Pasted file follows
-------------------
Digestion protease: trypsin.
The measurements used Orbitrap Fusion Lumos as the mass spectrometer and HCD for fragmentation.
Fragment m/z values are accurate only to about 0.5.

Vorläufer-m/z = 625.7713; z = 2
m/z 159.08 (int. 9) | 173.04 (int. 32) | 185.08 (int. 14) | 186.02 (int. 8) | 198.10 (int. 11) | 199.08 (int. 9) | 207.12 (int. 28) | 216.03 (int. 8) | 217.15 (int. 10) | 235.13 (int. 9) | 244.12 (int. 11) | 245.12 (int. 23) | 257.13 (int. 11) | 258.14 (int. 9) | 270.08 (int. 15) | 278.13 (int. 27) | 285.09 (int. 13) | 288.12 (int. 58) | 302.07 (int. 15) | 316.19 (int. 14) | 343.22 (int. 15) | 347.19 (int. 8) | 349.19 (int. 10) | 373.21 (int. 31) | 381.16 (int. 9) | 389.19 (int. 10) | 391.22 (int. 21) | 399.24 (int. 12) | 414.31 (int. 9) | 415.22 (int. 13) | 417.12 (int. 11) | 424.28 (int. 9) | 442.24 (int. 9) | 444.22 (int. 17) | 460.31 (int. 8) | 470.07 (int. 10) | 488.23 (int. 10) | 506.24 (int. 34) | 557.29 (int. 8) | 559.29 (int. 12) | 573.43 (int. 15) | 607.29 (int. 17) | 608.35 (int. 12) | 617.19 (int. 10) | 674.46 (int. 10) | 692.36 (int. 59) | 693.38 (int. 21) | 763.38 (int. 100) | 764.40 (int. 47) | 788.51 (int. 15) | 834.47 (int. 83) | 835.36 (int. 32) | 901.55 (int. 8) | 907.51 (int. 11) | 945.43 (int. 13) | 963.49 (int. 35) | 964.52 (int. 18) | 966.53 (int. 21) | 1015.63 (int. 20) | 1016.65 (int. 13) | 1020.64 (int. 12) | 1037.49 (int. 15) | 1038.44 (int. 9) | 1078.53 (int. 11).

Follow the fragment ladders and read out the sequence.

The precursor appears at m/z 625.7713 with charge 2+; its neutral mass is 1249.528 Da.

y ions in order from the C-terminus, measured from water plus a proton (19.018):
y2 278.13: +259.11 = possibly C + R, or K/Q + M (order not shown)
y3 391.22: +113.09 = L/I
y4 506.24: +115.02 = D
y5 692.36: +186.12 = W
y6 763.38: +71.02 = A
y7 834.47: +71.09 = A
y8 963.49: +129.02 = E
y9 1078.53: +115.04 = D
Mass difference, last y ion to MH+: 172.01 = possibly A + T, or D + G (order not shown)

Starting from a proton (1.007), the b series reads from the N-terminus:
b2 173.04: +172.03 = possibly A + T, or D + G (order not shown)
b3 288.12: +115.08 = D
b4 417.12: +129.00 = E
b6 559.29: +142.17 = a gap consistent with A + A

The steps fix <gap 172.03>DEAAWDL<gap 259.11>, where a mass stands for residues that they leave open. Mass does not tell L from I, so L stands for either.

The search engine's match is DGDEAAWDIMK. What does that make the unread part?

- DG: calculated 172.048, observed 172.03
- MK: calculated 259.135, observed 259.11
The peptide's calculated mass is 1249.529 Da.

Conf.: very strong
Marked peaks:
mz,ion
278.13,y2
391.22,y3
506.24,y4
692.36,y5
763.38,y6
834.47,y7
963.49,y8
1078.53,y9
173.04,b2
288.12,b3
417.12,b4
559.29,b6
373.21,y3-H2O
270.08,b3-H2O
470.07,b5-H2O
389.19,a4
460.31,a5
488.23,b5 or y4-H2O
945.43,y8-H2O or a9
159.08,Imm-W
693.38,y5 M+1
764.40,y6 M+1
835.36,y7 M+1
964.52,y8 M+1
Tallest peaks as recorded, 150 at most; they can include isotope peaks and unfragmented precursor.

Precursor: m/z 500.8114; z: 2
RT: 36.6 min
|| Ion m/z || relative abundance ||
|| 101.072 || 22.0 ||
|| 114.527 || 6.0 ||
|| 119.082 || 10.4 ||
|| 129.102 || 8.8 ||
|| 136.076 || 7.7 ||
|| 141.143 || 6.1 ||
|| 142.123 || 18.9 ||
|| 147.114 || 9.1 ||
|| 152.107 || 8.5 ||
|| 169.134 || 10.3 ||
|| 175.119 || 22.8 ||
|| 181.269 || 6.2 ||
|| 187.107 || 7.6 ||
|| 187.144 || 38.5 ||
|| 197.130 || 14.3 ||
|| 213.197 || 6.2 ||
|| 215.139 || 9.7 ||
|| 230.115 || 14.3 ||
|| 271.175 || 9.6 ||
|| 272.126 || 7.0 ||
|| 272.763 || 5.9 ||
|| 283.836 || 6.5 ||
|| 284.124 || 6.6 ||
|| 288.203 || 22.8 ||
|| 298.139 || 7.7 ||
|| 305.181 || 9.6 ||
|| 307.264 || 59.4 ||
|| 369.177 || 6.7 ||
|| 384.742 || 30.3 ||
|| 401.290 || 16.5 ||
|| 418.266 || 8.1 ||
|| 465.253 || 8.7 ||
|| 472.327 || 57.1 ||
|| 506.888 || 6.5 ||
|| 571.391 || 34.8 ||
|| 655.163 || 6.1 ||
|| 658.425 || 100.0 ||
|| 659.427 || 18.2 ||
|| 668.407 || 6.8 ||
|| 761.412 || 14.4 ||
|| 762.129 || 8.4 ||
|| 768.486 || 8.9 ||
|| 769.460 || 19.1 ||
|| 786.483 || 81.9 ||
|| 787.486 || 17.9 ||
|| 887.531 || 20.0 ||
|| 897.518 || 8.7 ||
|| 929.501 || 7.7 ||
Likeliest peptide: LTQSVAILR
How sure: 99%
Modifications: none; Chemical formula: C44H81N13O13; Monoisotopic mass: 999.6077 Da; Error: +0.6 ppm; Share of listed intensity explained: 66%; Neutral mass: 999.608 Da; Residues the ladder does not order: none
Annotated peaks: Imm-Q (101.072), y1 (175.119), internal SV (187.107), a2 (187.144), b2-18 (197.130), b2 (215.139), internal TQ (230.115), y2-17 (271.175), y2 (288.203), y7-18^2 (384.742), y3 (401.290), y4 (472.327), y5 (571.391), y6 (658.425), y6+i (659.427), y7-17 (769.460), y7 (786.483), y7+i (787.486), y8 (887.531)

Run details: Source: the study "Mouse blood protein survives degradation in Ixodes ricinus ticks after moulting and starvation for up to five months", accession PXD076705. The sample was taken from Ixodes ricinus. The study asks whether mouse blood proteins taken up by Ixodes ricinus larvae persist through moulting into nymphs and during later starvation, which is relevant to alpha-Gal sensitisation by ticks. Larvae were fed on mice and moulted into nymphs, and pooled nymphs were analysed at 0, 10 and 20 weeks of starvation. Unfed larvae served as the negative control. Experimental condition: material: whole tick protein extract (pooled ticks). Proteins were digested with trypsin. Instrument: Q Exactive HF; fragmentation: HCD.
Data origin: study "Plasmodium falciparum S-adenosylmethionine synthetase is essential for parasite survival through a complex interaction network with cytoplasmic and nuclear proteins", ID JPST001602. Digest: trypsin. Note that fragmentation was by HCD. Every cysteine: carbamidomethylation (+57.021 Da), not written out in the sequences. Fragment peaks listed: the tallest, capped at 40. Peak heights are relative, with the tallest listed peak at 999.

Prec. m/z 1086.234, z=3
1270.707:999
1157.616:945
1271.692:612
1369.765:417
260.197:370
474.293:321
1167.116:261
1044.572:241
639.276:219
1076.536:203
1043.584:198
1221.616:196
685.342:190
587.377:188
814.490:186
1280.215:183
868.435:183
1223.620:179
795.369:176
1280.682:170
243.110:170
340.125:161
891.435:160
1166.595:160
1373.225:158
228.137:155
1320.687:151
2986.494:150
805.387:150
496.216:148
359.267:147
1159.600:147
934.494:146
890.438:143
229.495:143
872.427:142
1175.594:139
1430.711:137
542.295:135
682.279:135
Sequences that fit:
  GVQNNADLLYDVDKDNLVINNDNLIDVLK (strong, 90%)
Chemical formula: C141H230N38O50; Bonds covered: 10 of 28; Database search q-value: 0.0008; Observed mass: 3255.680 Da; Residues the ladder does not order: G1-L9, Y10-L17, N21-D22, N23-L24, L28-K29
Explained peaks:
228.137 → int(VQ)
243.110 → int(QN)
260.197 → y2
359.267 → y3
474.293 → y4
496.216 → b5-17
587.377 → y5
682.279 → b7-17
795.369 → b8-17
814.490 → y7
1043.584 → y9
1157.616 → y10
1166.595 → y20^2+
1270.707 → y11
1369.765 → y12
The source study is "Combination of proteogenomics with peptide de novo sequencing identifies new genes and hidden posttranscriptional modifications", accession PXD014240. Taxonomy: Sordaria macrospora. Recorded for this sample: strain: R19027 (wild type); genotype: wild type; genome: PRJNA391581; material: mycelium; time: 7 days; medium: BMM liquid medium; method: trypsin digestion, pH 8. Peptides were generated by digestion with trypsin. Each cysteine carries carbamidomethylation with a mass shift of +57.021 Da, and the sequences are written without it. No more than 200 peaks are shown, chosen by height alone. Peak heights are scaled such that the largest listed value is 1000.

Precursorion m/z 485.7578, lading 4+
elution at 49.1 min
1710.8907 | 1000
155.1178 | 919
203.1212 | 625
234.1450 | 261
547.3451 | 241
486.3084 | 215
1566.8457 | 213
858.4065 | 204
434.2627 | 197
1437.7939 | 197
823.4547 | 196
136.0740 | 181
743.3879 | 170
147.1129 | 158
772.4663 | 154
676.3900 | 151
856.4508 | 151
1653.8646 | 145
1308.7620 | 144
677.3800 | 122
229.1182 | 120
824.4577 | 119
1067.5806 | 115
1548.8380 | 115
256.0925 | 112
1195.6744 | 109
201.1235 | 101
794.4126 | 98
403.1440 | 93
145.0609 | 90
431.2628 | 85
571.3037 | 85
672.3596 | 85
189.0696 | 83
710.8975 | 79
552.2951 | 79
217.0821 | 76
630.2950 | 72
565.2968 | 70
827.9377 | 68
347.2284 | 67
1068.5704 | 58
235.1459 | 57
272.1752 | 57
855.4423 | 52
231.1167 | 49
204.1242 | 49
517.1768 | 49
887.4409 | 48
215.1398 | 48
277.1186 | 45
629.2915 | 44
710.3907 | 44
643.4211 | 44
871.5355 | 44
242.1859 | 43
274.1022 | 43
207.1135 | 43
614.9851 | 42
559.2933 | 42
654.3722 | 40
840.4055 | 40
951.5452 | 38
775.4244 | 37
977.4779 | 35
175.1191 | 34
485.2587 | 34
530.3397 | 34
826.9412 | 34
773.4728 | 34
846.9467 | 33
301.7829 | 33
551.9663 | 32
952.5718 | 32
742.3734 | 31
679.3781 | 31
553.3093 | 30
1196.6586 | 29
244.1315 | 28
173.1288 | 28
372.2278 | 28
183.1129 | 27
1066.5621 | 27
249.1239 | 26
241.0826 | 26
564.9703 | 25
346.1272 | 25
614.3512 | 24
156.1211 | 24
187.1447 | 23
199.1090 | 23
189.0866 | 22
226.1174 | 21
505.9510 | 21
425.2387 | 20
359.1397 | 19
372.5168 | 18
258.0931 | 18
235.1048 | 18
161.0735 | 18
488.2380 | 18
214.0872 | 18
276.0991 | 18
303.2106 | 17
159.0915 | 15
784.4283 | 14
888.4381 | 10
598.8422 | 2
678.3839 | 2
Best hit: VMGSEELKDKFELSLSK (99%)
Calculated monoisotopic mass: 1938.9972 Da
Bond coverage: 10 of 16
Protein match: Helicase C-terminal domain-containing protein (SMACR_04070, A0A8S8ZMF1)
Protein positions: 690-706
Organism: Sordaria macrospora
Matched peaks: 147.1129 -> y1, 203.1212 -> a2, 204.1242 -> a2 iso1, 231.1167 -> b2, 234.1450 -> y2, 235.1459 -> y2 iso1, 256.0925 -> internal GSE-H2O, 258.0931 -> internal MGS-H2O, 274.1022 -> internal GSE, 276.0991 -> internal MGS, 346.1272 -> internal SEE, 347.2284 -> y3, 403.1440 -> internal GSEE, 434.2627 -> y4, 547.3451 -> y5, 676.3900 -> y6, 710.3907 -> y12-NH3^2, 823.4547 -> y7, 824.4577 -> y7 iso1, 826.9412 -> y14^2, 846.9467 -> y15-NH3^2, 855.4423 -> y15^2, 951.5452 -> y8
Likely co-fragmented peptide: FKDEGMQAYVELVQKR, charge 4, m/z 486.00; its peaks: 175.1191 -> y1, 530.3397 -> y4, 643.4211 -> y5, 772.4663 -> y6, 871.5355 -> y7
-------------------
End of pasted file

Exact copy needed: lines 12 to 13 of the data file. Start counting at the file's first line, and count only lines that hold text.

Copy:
y5 692.36: +186.12 = W
y6 763.38: +71.02 = A